Kingland Systems tries to reach compromise with City Council on Campustown retail space


Courtesy of Kristysk

The City Council released the plans for the new Kingland Systems building located in Campustown.

Emelie Knobloch

A compromise by Kingland Systems for the Kingland Redevelopment Project was brought to the City Council’s attention during Fall Break.

Kingland Systems has proposed a prohibition on adult entertainment facilities, casinos, gambling, firearms shooting ranges, massage parlors and hot tub facility usage in the expansion project.

Kingland Systems has also proposed that a drive-thru be prohibited unless later approved by City Council.

“I believe that it is in the students’ best interest to keep the first floor retail space,” said Alexandria Harvey, student representative on the council.

A compromise between Kingland Systems and the city regarding retail space after the contract was passed.

“I would be more comfortable with a contractual agreement that guaranteed the first floor stay retail in perpetuity or that a standard be set in place to ensure they charge a fair market rent,” Harvey said.

The compromise obligates Kingland Systems to keep 75 percent of space as retail an additional 10 years after the original 10-year contract expires.

“It is important to note that GSB recently passed a resolution in which they supported the permanence of the first floor staying retail,” Harvey said.

If, during the additional 10-year period, a space on the ground floor becomes vacant for more than 12 continuous months, the space may be leased for any use allowed by the current zoning code.

“I would encourage students to write City Council, university administration and attend the public hearing set for Dec. 10 at 7 p.m. in City Council Chambers at City Hall,” Harvey said.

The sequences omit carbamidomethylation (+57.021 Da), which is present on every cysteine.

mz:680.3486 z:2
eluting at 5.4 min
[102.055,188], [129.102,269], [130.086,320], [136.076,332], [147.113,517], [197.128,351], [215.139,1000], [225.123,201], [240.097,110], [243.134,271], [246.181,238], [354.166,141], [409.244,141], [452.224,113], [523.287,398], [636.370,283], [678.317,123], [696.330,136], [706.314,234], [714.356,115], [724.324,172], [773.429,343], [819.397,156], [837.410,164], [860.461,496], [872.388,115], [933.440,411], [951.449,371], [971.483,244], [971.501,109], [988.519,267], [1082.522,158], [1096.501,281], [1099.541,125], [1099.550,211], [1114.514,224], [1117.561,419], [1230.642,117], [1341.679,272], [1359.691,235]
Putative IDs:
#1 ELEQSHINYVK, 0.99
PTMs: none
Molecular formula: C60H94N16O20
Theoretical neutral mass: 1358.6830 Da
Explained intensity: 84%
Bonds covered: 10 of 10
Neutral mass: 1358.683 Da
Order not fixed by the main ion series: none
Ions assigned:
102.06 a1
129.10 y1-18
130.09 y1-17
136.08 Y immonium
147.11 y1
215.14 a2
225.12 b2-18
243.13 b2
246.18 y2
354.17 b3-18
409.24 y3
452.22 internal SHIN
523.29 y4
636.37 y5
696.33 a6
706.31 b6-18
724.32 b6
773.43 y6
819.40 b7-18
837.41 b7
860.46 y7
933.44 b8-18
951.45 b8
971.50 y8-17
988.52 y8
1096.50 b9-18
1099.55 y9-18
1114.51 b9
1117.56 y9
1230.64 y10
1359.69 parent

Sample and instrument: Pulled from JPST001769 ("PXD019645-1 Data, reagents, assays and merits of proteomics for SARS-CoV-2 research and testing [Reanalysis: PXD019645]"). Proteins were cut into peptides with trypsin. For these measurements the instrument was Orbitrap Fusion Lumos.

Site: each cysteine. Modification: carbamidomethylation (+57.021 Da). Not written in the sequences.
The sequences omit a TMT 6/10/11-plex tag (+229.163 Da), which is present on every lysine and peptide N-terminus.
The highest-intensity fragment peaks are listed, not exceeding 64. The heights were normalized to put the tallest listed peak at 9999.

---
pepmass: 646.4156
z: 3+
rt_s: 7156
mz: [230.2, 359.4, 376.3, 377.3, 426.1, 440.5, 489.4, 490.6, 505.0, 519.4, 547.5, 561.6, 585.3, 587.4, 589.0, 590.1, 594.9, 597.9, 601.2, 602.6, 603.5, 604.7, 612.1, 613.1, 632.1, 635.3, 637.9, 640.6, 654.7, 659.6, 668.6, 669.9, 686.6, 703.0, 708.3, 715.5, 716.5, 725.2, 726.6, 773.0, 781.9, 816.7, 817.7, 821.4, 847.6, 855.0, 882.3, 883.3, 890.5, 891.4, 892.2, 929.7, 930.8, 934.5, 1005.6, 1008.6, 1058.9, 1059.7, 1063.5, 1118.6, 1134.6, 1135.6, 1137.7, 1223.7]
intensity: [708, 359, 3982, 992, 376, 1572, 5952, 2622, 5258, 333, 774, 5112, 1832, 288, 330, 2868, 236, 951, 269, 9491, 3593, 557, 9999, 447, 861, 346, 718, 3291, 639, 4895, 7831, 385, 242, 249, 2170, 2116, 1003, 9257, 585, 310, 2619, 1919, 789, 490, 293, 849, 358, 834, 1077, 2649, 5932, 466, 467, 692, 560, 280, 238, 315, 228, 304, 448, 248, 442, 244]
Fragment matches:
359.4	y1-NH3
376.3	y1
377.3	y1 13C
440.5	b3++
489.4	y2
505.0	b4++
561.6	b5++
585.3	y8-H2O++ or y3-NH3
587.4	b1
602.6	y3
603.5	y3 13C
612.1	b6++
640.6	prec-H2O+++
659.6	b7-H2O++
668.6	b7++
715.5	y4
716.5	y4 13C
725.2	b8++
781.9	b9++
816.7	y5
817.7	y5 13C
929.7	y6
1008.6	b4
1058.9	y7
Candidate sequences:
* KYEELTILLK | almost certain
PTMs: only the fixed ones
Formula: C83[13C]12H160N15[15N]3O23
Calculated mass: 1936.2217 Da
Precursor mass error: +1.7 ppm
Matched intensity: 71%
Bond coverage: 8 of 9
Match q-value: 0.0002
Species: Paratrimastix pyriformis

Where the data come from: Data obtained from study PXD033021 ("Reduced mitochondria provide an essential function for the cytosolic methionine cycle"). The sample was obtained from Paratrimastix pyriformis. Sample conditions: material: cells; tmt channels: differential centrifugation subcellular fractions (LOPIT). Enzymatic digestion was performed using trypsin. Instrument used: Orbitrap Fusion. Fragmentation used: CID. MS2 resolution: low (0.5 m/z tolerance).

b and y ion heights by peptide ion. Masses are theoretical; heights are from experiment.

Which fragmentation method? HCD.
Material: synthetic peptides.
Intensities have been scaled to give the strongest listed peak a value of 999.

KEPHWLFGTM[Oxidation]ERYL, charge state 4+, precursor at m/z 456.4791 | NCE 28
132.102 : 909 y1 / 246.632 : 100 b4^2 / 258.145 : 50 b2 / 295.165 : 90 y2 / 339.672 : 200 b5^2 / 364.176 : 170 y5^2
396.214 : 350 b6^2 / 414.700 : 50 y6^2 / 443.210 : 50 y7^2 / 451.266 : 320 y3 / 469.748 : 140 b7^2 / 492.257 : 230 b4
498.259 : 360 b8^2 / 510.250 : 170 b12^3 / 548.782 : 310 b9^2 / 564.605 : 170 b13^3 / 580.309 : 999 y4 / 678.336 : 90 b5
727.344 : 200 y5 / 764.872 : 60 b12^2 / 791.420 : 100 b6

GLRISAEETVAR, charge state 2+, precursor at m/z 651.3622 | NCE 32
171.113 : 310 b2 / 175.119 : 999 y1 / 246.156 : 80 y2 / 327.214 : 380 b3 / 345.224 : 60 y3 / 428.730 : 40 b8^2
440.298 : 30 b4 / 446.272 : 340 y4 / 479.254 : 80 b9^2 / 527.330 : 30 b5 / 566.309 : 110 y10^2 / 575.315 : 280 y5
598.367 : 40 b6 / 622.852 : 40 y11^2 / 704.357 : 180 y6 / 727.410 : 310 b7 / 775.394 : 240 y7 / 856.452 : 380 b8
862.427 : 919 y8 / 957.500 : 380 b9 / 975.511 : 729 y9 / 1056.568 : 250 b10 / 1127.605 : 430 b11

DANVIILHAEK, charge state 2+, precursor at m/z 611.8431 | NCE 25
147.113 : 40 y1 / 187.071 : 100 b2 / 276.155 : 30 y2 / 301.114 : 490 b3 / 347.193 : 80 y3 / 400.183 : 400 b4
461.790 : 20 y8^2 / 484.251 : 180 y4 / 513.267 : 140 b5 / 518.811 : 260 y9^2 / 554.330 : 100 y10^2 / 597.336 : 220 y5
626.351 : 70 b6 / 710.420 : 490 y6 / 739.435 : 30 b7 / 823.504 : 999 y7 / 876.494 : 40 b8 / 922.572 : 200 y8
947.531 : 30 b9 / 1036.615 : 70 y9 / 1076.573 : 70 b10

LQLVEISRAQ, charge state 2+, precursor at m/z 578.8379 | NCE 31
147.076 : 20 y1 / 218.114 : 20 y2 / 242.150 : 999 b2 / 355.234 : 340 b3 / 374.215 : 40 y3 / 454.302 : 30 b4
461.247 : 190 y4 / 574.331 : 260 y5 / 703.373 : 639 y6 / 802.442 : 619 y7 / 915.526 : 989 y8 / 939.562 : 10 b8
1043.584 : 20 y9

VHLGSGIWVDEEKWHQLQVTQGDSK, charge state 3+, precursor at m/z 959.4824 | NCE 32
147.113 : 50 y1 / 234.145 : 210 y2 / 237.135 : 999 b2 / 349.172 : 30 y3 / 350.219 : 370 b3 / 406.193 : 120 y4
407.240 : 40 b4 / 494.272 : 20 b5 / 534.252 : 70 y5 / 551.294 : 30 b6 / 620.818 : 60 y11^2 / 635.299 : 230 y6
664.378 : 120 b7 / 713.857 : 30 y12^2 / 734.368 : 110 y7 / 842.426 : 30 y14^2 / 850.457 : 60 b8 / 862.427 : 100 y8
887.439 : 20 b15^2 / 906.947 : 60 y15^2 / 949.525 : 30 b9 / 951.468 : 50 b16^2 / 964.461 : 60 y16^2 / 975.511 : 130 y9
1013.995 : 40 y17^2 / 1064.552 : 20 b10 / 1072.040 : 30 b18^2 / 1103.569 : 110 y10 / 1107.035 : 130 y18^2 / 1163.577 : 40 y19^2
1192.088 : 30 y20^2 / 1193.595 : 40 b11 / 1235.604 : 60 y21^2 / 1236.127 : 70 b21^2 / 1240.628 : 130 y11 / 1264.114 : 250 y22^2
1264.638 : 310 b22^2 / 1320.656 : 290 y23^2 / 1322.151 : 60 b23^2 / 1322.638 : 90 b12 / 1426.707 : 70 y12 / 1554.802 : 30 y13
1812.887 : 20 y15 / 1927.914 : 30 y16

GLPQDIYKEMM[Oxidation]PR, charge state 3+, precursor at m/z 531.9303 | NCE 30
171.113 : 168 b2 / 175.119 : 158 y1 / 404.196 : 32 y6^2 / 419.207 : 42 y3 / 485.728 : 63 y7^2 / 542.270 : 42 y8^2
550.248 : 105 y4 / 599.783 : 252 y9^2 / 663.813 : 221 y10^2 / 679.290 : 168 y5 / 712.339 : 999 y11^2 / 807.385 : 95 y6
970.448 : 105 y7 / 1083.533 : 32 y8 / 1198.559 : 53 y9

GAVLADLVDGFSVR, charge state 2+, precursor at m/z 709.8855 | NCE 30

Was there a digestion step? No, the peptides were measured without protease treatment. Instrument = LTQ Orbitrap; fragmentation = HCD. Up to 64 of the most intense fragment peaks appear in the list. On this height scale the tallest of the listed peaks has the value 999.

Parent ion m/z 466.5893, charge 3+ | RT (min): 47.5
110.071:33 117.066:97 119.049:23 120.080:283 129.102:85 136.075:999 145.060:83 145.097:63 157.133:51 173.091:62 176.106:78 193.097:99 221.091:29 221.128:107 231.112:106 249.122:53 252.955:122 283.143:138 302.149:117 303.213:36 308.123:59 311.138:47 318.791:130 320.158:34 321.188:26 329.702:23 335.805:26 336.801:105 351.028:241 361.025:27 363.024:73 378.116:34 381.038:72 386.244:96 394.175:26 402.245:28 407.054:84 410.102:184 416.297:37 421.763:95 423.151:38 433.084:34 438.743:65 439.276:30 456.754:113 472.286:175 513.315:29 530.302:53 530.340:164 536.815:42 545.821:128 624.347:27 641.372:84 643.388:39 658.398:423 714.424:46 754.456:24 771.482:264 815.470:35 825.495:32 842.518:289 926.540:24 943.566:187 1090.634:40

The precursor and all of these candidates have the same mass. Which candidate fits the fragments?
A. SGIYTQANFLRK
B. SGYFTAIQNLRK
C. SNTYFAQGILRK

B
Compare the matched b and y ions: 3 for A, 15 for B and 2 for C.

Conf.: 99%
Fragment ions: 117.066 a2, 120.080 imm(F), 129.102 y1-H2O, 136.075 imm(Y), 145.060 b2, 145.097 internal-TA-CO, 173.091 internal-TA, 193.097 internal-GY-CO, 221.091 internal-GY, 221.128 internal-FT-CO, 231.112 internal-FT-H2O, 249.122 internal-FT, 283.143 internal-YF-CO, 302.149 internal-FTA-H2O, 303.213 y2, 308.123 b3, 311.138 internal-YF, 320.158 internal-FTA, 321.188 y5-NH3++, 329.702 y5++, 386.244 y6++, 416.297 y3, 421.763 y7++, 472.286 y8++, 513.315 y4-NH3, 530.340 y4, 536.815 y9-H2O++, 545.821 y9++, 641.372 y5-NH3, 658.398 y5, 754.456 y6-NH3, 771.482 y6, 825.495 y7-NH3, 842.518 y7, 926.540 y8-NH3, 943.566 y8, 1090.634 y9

City Council member Victoria Szopinski said she did not feel that what was being offered was really a compromise.

“I believe that students want the ground floor to remain retail,” Szopinski said. “I believe it should be required for more than 10 years.”

Szopinski said she wants to see more return from the city’s investment.

“There has to be some level of trust,” said council member Tom Wacha. “If there is demand for services by the students, it would be beneficial to the developer as well, to retain those uses.”

Due to the Tax Increment Financing agreement made between the council and Kingland Systems, the city has been asked to provide more than $2 million for the project.

In return, the city will be asking the developer for added regulations on top of the regular city requirements.

Todd Rognes, chief financial officer of Kingland Systems, said it was reasonable to agree to maintain retail on the first floor during the 10-year period of the contract.

“We believe that after the 10 years, the market will dictate what happens,” Rogness said.

Council members Peter Orazem and Jeremy Davis moved to direct the staff to combine all of these concepts into a TIF agreement to be voted on at the Dec. 10 meeting.